As the awards dispute drifted into December with no agreement, Brown began to get anxious. She was acutely aware that her failure to pay employees their 2008 performance awards before Christmas had gotten both the employees and her boss upset, and she was determined not to repeat that mistake. Tr. 81, 86-87. She was also concerned that the dispute might remain at the Panel for an indeterminate length of time, and somewhat contradictorily, she also believed that at some point in their discussions, the Union had agreed to $150 awards for the Fully Successful employees. Tr. 86-87. With or without the agreement of the Union, Brown felt she “had to pay something[.] . . to the employees.” Tr. 86. On December 11, she sent an email message to all employees, notifying them that performance awards would be paid in the next two pay periods: $150 to employees rated Fully Successful, $1,000 to employees rated Excellent, and $1,500 to employees rated Outstanding.  GC Ex. 8. Ms. Anderson then advised the contact person at the Panel that the Agency had just implemented the performance awards that were the subject of the impasse, and she was advised by the Panel that the Request for Assistance would have to be withdrawn. Tr. 21-27. The Union and the Agency jointly withdrew the Request for Assistance on February 16, 2010, and the Union filed its unfair labor practice charge on March 3, 2010. GC Ex. 9, 10.

Positions of the Parties

General Counsel
The General Counsel starts with the premise that an agency has a duty to bargain over proposals concerning the amount of performance awards. See U.S. Dep’t of the Navy, Naval Underwater Sys. Ctr., Newport, R.I., 38 FLRA 456, 488-93 (1990)(Underwater Systems). Here, the Agency did enter into negotiations with the Union regarding the amounts to be paid as performance awards for 2009, but when those negotiations reached an impasse, the Agency unilaterally implemented its own scale of awards. The GC argues that this unilateral implementation, at a time when the impasse was pending resolution by the Panel, violated section 7116(a)(1) and (5) of the Statute. Citing U.S. Dep’t of Justice, Immigration & Naturalization Serv., 55 FLRA 892, 902-03 (1999)(INS), the GC asserts that the Agency was required to maintain existing working conditions pending the completion of the entire bargaining process. According to the GC, this rule was specifically applied to impasses pending at the Panel in U.S. Sec. & Exch. Comm’n, 62 FLRA 432 (2008), and is equally applicable to the instant case.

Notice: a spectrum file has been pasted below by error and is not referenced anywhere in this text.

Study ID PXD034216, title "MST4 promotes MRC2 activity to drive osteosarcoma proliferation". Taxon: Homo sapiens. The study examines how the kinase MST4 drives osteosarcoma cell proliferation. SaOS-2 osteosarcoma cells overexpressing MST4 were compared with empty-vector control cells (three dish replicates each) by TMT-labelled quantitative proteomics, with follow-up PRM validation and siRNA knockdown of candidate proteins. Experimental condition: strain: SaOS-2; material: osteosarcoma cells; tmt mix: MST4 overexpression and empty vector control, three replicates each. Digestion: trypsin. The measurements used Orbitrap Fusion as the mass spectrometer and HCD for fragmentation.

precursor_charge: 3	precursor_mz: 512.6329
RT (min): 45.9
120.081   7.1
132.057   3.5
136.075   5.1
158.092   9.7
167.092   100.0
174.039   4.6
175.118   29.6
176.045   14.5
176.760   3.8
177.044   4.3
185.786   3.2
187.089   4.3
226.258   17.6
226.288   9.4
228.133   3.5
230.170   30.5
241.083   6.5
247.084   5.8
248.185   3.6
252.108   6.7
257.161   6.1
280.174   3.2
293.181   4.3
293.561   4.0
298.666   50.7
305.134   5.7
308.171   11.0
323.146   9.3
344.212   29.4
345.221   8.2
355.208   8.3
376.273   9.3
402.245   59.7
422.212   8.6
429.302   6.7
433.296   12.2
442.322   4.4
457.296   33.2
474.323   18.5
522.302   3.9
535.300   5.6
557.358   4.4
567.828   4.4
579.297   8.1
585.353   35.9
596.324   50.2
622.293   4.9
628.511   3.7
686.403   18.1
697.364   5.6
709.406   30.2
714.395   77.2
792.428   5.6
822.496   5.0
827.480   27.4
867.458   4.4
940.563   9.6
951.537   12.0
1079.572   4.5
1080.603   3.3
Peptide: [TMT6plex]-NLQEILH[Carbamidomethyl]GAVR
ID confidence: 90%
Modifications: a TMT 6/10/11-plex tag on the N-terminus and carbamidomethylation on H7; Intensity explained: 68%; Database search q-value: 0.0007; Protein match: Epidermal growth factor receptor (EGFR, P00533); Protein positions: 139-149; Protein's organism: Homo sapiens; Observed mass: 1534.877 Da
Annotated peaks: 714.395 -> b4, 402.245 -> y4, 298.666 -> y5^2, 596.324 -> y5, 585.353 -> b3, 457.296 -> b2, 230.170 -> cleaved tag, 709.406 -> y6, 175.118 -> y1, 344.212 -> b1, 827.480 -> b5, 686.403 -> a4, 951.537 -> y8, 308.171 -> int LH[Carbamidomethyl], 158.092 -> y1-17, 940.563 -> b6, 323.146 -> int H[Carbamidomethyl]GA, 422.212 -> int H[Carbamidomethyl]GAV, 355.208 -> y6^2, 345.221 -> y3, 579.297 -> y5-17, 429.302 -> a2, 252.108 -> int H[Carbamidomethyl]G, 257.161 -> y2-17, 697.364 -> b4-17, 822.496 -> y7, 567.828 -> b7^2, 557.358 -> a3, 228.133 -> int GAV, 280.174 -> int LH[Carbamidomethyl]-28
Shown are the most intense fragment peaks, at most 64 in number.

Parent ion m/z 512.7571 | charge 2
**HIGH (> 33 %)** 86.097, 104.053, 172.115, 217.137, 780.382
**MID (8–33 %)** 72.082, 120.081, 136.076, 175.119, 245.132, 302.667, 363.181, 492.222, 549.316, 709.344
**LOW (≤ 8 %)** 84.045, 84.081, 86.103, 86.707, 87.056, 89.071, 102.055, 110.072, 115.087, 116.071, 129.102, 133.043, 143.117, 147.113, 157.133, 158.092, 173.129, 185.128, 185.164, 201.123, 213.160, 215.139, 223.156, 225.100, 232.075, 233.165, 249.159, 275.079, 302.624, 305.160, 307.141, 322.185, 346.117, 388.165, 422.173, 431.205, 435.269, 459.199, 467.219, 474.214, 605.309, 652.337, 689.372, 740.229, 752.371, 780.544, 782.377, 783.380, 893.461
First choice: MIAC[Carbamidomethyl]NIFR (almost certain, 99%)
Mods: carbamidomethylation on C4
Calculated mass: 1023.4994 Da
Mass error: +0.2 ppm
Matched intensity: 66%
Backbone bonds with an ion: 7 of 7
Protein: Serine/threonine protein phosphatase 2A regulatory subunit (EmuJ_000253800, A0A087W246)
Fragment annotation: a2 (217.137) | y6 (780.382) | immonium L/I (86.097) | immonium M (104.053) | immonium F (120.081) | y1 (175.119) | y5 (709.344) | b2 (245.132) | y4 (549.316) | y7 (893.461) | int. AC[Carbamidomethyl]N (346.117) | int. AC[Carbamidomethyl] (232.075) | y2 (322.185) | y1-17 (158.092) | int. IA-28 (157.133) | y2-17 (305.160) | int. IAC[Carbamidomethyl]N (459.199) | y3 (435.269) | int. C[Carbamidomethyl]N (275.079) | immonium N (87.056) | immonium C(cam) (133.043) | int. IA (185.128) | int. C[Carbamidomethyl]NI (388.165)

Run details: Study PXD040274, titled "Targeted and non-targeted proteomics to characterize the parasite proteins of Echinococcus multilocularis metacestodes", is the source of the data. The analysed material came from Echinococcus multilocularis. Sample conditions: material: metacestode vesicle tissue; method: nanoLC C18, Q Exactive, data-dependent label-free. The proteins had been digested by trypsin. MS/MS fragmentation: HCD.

The GC concedes that even under the SEC and similar decisions, an agency is permitted to implement changes unilaterally when a delay would impede the agency’s ability to effectively and efficiently carry out its mission. But the GC argues that the Respondent failed to prove a “necessary functioning” defense. Rather, Ms. Brown’s explanation that she was unsure how long it would take the Panel to resolve the impasse, and that employees and her supervisor would be upset by a delay, fell considerably short of showing that a delay would have prevented the hospital from carrying out its mission.
The General Counsel also rejects the Agency’s claim, raised at the hearing, that the procedure for determining performance awards is covered by the 2005 MOU. According to the GC, the testimony of Union officials Anderson and Bailey established a pattern, both at Martinsburg and other VA facilities, of bargaining on a local level to set the amount of performance awards for employees at each rating level. The Agency, they said, sets the amount of money budgeted for awards, and within that budget, union and management officials negotiate how to distribute the money. While the Master Agreement and the MOU refer to awards panels at the medical centers, Anderson testified that there have not been awards panels at the Martinsburg facility, and that each year since 2006 the medical center director and the three union presidents have sat down and negotiated specific dollar amounts, within the Agency’s budget, for employees at each rating level. Mr. Bailey testified that at some VA facilities, such as the one in Coatesville, PA, management and the local union have negotiated local supplemental agreements that set fixed amounts for the awards at each level, so that further negotiations are not necessary every year (GC Ex. 14), but at all facilities the amount of performance awards is established through bargaining.
The GC further argues that the covered by doctrine is inapplicable to this case. It argues that the covered by doctrine is an affirmative defense to an alleged failure to bargain, whereas the GC here has accused the Agency of unilateral implementation during an impasse, not a failure to bargain. The GC also argues that the Agency’s insistence that it negotiated with the Union over the amount of performance awards only because it was unaware of the 2005 is not credible and is contradicted by the evidence.